Dakar teams head for Granada

Dakar teams head for Granada

The first day of 2005, and the second of the 2005 Dakar Rally, was a liaison day, and saw the teams travel some 900 km down the Spanish motorways from Barcelona to Granada, with a checkpoint and a lunch stop in front of the fans at ...

The first day of 2005, and the second of the 2005 Dakar Rally, was a liaison day, and saw the teams travel some 900 km down the Spanish motorways from Barcelona to Granada, with a checkpoint and a lunch stop in front of the fans at Castellon.

Competitors ready to go.
Photo by Nissan Rally Raid Team.
The winner of the Barcelona beach superspecial, Robby Gordon, led the way in his VW Race-Touarego for the cars, ahead of Mitsubishi's Hiroshi Masuoka and Nissan's Giniel de Villiers. The trio had finished yesterday's opening stage just three seconds apart, a pittance with over 8000 km still remaining in the rally.

Today's drive was long for the machines designed for the desert and for drivers keen to tackle it. While a motorway cruise may seem like a pleasurable Saturday drive for most people, for the Dakar crews it was simply a necessary step en route to Africa.

While tomorrow the teams will still be in Spain, at least there will be action: the third day will see the teams tackle a 10 km superspecial on the Granada military proving grounds before crossing the straits of Gibraltar en route to Rabat, Morocco, and the first sights of the desert.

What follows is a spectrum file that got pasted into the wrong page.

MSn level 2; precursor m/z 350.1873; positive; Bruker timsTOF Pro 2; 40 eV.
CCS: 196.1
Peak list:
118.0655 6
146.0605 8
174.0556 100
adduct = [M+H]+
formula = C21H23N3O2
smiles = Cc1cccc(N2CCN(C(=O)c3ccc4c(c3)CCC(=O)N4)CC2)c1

David Fr?tign?.
Photo by Gauloises Racing.
On the bikes, which were not to be trailered during the motorway segment, David Fretigne holds an eight-second lead over Cyril Despres. Fretigne's two-wheel-drive Yamaha 450 WR 2TRAC was unbeatable in the soft sand -- his time beat Gordon's Touareg by nine seconds as well -- and the Yamaha rider was able to start the rally on a high note.

Further back in the standings, French KTM privateer pilot Denis Comte became the first rider to withdraw from this year's Dakar. Comte's assistance van was broken into in Barcelona, and his money, credit cards and travel documents stolen, making it impossible for him to continue on to Morocco and the rest of the rally.

As the trucks, much slower in Barcelona's soft sand, rumbled down the motorway toward Granada, they were led by Hans Bekx, who manhandled his DAF to a time 15 seconds better than that of the leading Kamaz pilot, Firdaus Kabirov.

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